On the Cutting Edge - Professional Development for Geoscience Faculty
Innovative Approaches to Teaching Sedimentary Geology, Geomorphology, and Paleontology
University of St. Thomas, Saint Paul, MN
Cutting Edge > Sedimentary Geology > Sedimentology, Geomorphology, and Paleontology 2014 > Teaching Activities > Fossil Systematic Description Project

Fossil Systematic Description Project

Samantha Hopkins, University of Oregon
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This activity was selected for the On the Cutting Edge Reviewed Teaching Collection

This activity has received positive reviews in a peer review process involving five review categories. The five categories included in the process are

  • Scientific Accuracy
  • Alignment of Learning Goals, Activities, and Assessments
  • Pedagogic Effectiveness
  • Robustness (usability and dependability of all components)
  • Completeness of the ActivitySheet web page

For more information about the peer review process itself, please see http://serc.carleton.edu/NAGTWorkshops/review.html.

This page first made public: Jun 9, 2014


Students describe an unknown vertebrate fossil (or fossils, if multiple specimens are necessary for identification). This exercise is the culmination of their lab studies in the morphology of the vertebrate skeleton and requires them to integrate their ability to describe the morphology with research into the literature on their assigned animal. Students also become familiar with presentation of research through writing a formal scientific paper in the style of a particular journal.



Undergraduate/graduate course in vertebrate paleontology

Skills and concepts that students must have mastered

morphology of the vertebrate skeleton (this can be ongoing as the term project proceeds), basics of scientific writing style

How the activity is situated in the course

This is the term-long project for the course, integrating the lecture content (which is about processes of vertebrate evolution) with the morphology of a fossil vertebrate.


Content/concepts goals for this activity

Description of morphology, animal systematics and taxonomy

Higher order thinking skills goals for this activity

Evaluating variation in morphology to discern taxonomically important differences from those that represent within-species variation, Synthesis of existing systematic knowledge, inferring paleoecology and natural history from fossil specimens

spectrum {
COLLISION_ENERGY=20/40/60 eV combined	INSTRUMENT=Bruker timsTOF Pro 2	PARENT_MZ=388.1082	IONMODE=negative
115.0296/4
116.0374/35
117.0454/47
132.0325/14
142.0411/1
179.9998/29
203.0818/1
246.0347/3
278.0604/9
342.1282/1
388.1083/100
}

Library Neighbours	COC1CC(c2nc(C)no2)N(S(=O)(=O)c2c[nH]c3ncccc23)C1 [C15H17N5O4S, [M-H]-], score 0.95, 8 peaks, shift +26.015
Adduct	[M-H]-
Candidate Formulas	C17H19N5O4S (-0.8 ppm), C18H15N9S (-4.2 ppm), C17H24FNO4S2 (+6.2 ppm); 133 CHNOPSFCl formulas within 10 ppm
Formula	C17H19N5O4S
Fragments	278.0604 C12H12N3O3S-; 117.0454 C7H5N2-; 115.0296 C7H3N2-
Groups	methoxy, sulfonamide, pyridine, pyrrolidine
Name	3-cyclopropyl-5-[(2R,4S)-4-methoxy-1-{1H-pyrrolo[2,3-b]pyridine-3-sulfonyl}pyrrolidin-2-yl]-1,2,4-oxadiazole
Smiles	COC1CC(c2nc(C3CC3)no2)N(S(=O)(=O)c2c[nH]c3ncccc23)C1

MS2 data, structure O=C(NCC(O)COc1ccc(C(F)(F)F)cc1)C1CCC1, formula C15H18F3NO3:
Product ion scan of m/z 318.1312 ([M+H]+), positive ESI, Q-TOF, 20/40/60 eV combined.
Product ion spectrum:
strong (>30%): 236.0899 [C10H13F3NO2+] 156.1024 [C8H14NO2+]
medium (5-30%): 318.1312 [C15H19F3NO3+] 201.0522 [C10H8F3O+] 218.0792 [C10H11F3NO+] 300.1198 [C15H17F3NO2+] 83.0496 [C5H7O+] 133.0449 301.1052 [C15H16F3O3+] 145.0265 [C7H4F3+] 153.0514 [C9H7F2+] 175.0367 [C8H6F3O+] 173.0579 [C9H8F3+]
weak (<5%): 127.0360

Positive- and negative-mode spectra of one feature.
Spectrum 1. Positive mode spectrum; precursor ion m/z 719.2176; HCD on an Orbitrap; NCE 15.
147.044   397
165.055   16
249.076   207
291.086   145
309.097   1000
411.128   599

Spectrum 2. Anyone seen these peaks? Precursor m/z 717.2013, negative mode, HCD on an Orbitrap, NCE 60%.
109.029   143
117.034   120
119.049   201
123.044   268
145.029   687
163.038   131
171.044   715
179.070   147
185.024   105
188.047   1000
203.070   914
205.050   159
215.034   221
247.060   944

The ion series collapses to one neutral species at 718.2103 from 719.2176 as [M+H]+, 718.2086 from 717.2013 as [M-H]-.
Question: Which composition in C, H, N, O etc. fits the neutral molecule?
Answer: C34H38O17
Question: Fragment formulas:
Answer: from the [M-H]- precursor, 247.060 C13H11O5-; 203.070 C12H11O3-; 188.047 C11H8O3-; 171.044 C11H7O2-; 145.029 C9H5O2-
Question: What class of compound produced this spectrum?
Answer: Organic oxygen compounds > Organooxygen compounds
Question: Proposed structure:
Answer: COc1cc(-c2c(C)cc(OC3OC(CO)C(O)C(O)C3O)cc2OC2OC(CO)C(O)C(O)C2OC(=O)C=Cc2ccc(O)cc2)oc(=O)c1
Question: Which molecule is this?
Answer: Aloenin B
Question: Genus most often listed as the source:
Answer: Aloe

Other skills goals for this activity

Writing a scientific paper, following journal format instructions, searching the taxonomic literature

Description and Teaching Materials

The handout describes the assignment for students; The formatting instructions for the paper are available at http://vertpaleo.org/Publications/Journal-of-Vertebrate-Paleontology/Information-for-Authors.aspx. The instructor must provide the specimens that the students describe; each student is assigned a specimen relevant to their research interests (if they have any), but is not told what the instructors know about the identity of what they have been given to study. The scoring rubric below is used to grade students' papers.
Fossil vertebrate description project (Microsoft Word 2007 (.docx) 13kB Jun9 14)
Taxonomy paper grading rubric (Microsoft Word 2007 (.docx) 10kB Jun9 14)

Teaching Notes and Tips

Depending on the material students are given to describe, this project can require a certain amount of gentle guidance to get students to find the right answer. This project would be easily adaptable to fossil invertebrates, plants, or microfossils, as well. One of the larger issues is getting students secure access to the fossils; this requires instructor time to get them to the fossils at a time and place where they can be supervised. The instructor need not know what the specimens are before they are assigned to the students, so this project can be a good way to get new field collections identified, as long as you can separate taxa from one another.


The paper is graded on the accuracy of the taxonomic identification, as well as the quality of the writing and the descriptive work. The figures are also graded on whether they adequately communicate the morphology of the specimen.

References and Resources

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